It’s not that I feel anything approaching spirit animal kinship with the raccoon. Quite the opposite; I’m actively afraid of raccoons. It’s not the symbolism of the masked animal. It’s not any kind of political statement. It’s not even that I find them visually compelling, although I do. My love for the raccoon has no defined foundation, but the stickers and stencils and paintings of street artist JustOneRaccoon have become totemic for me since I moved into this neighborhood. Whenever I see a new one, I photograph it and post it to Instagram. I don’t really need to look for them anymore; I can almost hear them. My peripheral vision is tuned to the raccoon. I’ll even notice the outlines where there used to be a raccoon head sticker and someone peeled it. There’s a fresh batch of designs starting to crop up now, and I have the fizzy anticipation of the fanatic every time I go out somewhere new. It’s always raccoon season.
My life is pretty interesting to me, but a lot of it doesn’t make for very good storytelling. My friend Kaitlyn’s life, however, is fascinating and she’s a very good writer. She’s a brave girl, and her adventures sometimes make for such good reading that she is periodically published on travel blogs. She’s on vacation right now, and has been sending amazing emails about what she’s doing. She gave me permission to cross-post some of them here so my readers can get an exciting break from my (pulse-pounding) posts about going to the flea market and finding the perfect strand of beads. Not that I’ll stop telling you about that. You’d miss it. Here’s her first installment:
Perfectly perfect day in San Diego on Monday.
Their Museum of Contemporary Art has a “Viva La Revolucion” exhibit showing street art installations by artists from a bunch of different countries. The art ranged from a painted brick wall with a face pecked out of the white paint to giant graffiti-like murals, plants growing out of a pile of found objects including a mobile of empty bottles, a stop motion animation film taken from drawings on public walls and buildings, works by Banksy and Shepherd Fairey and lots of people I’d never heard of. Gorgeous, riveting, thought provoking; everything art should be.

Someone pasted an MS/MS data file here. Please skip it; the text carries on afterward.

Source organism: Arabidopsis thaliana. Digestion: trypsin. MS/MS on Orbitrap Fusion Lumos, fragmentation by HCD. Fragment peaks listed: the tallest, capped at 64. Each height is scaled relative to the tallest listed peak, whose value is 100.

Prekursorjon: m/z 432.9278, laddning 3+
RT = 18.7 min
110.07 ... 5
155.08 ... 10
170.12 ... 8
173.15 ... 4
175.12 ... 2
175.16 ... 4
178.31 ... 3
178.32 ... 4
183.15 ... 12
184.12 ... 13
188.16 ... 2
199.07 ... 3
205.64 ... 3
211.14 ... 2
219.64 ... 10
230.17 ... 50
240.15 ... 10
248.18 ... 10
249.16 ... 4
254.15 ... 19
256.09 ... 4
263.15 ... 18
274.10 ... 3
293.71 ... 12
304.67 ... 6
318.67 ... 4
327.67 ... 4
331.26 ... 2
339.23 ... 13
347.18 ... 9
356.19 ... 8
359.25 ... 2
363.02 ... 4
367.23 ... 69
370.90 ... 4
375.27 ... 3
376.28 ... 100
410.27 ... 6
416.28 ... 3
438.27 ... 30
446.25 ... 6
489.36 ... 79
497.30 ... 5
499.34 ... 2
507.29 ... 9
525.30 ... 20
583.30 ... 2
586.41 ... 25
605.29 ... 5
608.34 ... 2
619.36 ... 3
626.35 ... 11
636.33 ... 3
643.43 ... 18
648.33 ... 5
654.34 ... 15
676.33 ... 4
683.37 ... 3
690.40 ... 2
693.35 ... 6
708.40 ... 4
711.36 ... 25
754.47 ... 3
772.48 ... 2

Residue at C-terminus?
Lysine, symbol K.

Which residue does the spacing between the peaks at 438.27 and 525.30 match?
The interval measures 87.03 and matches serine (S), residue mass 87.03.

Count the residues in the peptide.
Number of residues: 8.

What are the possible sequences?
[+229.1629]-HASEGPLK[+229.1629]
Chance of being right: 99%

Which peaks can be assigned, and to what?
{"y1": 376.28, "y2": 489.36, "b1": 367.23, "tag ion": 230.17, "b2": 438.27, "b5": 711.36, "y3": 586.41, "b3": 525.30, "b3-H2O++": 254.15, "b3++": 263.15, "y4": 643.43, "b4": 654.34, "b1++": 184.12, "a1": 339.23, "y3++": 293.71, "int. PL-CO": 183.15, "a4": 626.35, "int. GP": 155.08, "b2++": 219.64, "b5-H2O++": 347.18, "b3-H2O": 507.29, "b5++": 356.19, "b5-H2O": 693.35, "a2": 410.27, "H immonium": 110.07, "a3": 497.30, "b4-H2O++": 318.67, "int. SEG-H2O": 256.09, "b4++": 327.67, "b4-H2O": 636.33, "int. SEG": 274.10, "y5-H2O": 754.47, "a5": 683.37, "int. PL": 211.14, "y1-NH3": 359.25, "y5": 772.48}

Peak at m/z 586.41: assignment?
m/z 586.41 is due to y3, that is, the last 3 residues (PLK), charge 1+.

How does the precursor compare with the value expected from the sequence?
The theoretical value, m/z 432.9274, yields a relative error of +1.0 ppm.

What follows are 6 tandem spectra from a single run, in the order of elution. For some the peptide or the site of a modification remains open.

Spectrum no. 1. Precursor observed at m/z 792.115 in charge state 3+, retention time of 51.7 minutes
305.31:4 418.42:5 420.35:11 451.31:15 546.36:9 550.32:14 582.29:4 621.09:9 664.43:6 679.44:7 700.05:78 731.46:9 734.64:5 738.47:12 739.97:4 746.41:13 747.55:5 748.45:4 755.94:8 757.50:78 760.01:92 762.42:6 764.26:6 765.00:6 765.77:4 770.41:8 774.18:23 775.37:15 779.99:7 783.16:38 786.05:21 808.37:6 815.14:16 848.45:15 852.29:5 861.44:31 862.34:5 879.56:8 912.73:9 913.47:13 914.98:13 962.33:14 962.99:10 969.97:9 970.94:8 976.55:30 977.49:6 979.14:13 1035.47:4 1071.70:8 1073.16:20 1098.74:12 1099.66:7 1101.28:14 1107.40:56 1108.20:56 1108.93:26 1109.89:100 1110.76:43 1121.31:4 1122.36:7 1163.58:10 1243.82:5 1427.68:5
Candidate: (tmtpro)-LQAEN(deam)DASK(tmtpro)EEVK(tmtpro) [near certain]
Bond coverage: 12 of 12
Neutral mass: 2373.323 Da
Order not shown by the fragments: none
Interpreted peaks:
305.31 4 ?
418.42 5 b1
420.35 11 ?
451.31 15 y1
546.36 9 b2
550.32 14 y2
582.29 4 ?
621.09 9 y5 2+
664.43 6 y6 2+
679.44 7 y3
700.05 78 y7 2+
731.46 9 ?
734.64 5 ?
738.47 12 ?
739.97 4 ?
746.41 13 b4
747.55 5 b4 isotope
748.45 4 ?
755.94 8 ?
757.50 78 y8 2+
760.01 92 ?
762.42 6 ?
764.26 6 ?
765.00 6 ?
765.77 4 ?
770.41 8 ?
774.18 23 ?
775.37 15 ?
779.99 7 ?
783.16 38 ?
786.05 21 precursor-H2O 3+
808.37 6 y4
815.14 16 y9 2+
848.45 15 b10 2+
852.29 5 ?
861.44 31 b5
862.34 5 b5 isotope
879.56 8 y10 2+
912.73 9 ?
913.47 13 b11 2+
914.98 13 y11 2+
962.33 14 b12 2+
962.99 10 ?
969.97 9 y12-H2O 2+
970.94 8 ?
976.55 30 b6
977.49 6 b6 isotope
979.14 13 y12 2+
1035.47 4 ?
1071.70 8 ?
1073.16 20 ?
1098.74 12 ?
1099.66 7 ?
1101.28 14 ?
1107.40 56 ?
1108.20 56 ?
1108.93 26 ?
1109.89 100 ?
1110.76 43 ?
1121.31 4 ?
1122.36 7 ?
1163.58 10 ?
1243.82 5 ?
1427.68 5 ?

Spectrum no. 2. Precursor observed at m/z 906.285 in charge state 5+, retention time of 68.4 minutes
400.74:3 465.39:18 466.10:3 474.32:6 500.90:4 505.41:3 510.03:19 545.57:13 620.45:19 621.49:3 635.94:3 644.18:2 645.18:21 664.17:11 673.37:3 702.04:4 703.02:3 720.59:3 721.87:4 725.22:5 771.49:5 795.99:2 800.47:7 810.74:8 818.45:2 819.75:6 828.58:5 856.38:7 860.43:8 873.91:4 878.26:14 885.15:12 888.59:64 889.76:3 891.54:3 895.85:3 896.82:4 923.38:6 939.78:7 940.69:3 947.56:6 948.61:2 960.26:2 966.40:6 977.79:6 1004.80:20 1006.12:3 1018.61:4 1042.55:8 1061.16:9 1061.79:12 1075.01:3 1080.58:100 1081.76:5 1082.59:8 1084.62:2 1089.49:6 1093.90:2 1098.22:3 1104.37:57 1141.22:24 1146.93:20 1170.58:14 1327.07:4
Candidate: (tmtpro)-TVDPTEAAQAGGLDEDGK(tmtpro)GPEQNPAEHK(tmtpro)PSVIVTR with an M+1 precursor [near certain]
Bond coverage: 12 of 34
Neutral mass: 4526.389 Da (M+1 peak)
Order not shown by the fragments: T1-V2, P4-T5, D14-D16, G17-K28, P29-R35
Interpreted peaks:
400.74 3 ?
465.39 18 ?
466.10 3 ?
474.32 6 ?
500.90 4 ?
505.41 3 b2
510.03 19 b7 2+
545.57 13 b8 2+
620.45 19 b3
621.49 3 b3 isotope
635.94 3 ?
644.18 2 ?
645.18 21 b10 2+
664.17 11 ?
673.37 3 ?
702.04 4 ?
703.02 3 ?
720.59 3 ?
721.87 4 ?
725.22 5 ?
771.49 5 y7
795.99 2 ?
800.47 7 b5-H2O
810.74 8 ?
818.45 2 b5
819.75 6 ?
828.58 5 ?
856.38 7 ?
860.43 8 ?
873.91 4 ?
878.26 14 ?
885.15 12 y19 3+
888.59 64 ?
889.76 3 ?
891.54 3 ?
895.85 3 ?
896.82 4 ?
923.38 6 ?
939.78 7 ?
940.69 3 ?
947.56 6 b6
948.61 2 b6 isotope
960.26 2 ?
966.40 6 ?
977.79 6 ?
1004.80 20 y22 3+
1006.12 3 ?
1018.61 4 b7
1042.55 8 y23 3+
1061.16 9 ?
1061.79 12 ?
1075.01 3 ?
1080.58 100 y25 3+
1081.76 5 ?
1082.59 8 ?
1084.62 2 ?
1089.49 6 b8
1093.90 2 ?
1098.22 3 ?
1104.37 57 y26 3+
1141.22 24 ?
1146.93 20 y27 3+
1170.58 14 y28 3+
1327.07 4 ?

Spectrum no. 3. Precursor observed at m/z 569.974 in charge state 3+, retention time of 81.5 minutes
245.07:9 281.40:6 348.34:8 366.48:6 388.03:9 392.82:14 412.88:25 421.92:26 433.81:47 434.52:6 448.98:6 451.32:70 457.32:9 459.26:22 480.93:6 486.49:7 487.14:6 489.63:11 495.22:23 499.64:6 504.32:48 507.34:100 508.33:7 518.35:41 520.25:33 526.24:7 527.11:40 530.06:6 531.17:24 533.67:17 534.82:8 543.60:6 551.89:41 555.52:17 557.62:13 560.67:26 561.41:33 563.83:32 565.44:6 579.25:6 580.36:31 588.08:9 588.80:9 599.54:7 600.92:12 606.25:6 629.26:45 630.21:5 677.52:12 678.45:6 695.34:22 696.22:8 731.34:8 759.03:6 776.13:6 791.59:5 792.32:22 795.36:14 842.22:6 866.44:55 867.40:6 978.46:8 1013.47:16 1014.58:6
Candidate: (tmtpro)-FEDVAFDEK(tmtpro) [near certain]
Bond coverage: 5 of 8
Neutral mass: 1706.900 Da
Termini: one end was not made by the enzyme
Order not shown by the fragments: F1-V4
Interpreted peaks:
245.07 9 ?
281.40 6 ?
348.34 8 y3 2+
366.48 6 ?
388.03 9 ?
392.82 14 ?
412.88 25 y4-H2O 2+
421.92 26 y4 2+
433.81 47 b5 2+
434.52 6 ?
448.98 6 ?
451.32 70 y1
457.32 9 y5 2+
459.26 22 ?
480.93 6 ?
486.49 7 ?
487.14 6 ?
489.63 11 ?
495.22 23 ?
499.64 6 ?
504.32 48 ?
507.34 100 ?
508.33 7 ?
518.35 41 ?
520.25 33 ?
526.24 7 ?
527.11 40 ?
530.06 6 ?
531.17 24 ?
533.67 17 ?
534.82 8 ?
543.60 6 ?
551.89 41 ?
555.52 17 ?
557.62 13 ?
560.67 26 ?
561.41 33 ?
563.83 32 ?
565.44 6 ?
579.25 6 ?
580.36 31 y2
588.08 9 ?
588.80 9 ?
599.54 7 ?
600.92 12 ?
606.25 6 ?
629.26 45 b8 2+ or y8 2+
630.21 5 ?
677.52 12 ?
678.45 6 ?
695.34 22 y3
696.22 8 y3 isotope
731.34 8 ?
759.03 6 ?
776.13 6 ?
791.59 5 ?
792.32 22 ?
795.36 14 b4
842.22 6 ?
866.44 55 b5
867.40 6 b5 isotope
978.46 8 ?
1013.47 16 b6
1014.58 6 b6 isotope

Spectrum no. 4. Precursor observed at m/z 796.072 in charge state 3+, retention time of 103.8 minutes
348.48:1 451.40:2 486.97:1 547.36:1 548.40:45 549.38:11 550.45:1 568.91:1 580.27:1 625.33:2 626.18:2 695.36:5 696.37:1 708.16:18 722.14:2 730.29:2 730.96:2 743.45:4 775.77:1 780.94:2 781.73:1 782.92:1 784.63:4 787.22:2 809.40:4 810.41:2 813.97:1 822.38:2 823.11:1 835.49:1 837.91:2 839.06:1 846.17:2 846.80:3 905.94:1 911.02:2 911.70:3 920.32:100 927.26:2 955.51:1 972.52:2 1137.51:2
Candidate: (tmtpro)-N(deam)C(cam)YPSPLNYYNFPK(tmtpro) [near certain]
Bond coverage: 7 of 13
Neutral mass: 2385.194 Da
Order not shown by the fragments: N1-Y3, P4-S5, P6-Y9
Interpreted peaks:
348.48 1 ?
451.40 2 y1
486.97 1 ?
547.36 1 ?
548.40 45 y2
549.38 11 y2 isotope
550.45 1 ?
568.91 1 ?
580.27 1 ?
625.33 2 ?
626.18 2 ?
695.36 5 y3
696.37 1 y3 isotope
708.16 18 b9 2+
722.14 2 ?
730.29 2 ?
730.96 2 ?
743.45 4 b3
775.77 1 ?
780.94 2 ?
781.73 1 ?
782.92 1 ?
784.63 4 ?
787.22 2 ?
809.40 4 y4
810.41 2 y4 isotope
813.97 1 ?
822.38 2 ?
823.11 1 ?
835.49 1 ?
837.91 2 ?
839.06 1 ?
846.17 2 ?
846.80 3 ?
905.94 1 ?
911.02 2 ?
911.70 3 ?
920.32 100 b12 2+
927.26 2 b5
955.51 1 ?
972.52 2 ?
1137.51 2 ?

However, my favorite part was the education room where the walls were covered with paper made to look like a stone wall and you could react to the exhibit by “tagging” the wall. One person reacted by writing a simple treatise about how graffiti is a way for homeless youth to express their artistic natures but it costs the city money that should be spent getting kids off the street and so graffiti is a waste of money and kids should tag their houses, not the public walls. (Logically, of course, homeless youth clearly don’t have houses to tag; but no matter…). It’s funny enough that someone graffitied a fake stone wall to protest graffiti but then two other people took offense to this reaction and wrote “boring” and “narrow viewpoint” on it.
They graffitied an anti-graffiti reaction in an art installation glorifying graffiti.
Dude, that’s hilarious.